Heather Findlay Band Live Review - St Helens, The Citadel

Heather Findlay rolls out her Mantra Vega set with support from Halo Blind and Sarah Dean.

Live audience at a prog gig
(Image: © Katja Ogrin)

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The compact, acoustically perfect Citadel annually hosts the local show of each Mostly Autumn tour, so where better for their ex-singer and her family tree to showcase the recent Mantra Vega project?

Before that, though, we’re treated to a short set from Heather’s band member Sarah Dean, whose gentle harp and vocals receive hearty applause from the partisan crowd.

Similarly, there’s a big MA/Heather Findlay Band presence in Halo Blind, fronted by Chris Johnson. They provide the main warm-up with a set of melancholy, angst-ridden, guitar-based tunes.

The absence of Sound Of Contact keyboardist Dave Kerzner and Roger Waters guitarist Dave Kilminster raises a question mark over the validity of performing the whole of Mantra Vega’s The Illusion’s Reckoning album. However, having it take up only half the set, and using most of Mostly Autumn/Mantra Vega in Chris Johnson, Stu Fletcher, Alex Cromarty (drums, vocals) and Angela Gordon (keys, flute, woodwinds), as well as harpist Sarah Dean and lead guitarist John Mitchell, is a smart move and allows an enthralling trip through Heather’s career.

Dressed in white lace, Findlay and her band run through The Illusion’s Reckoning with the minimum of fuss; Mitchell, in particular, adding fiery lead playing to highlights such as In A Dream and the title track, and beautiful acoustic guitar to I’ve Seen Your Star. Heather’s vocals are superb, channelling Stevie Nicks and Ann Wilson as required, helped by no less than five backing vocalists.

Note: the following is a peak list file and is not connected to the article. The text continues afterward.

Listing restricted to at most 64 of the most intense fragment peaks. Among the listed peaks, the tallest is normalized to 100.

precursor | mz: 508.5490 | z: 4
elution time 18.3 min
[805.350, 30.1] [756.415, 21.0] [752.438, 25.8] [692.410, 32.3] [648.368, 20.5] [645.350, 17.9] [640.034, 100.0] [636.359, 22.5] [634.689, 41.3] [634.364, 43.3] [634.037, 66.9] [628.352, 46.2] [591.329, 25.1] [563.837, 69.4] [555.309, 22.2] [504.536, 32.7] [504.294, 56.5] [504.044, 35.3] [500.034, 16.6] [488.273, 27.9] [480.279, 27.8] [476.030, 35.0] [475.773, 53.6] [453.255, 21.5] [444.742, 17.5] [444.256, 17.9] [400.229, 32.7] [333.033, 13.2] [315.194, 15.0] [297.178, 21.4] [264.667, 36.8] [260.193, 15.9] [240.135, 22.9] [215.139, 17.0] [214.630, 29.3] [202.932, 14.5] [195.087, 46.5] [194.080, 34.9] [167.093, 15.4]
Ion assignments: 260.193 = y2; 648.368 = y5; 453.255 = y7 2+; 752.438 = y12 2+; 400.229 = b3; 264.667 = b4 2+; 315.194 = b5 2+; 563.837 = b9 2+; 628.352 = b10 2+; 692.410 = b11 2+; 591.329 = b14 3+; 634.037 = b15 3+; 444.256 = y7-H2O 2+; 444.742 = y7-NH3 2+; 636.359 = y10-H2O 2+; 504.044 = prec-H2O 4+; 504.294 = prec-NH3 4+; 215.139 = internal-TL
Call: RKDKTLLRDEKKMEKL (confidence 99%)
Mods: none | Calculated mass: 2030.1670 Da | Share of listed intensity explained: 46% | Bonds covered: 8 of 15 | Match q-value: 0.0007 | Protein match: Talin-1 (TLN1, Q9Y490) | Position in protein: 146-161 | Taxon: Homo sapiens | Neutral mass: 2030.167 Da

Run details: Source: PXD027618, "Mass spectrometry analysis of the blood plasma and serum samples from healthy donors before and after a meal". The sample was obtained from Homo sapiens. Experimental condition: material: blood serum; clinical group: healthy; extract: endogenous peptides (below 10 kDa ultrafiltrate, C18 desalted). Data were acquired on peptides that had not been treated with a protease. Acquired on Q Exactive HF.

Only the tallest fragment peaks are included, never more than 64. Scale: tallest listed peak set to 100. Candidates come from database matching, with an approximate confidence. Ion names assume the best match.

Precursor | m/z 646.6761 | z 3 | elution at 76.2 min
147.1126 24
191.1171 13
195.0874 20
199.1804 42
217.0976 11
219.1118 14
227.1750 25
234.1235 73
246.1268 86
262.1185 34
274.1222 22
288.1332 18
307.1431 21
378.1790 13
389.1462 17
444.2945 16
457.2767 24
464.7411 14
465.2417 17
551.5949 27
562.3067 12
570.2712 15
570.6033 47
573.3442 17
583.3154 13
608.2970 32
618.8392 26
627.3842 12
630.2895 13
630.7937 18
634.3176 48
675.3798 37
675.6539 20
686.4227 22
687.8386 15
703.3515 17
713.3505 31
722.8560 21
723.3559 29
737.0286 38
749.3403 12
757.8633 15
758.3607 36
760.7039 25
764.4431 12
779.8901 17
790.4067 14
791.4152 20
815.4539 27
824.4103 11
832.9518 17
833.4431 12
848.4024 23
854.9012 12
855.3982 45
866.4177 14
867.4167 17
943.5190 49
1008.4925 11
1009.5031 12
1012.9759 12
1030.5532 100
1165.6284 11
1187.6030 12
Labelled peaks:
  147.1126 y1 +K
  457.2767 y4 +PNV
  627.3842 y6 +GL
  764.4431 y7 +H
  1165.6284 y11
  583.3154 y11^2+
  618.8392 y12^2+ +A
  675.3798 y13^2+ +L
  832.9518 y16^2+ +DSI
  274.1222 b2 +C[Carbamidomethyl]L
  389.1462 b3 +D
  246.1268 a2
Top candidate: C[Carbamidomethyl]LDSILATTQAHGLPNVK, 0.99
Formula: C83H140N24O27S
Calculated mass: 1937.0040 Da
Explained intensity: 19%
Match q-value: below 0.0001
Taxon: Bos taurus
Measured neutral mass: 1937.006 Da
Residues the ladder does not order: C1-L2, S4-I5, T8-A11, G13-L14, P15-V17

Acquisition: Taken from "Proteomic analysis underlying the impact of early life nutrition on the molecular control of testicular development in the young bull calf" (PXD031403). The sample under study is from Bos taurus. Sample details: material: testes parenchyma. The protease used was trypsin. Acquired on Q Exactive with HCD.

The best moments come after the Mantra Vega section is finished. Mostly Autumn’s Carpe Diem and Caught In A Fold are simply stunning, played with a conviction missing in their original format. It’s also interesting to hear the acoustic tunes Magpie and Magnolia Half-Moon revived from the Findlay/Gordon side project Odin Dragonfly, not to mention the beautiful Mona Lisa from her debut EP.

John Mitchell sings his only co-lead vocal on the Lonely Robot song Why Do We Stay? While the encore-less set ends with the Mostly Autumn tour de force Shrinking Violet, and the rest of the band cracking up as Mitchell fluffs
the acoustic intro.

This is one of those rare occasions where band, setlist, venue and crowd all contribute to a stunning evening. With all the musicians commenting later about how much fun this run of dates has been, it seems Heather Findlay has found a niche that allows her talent to shine.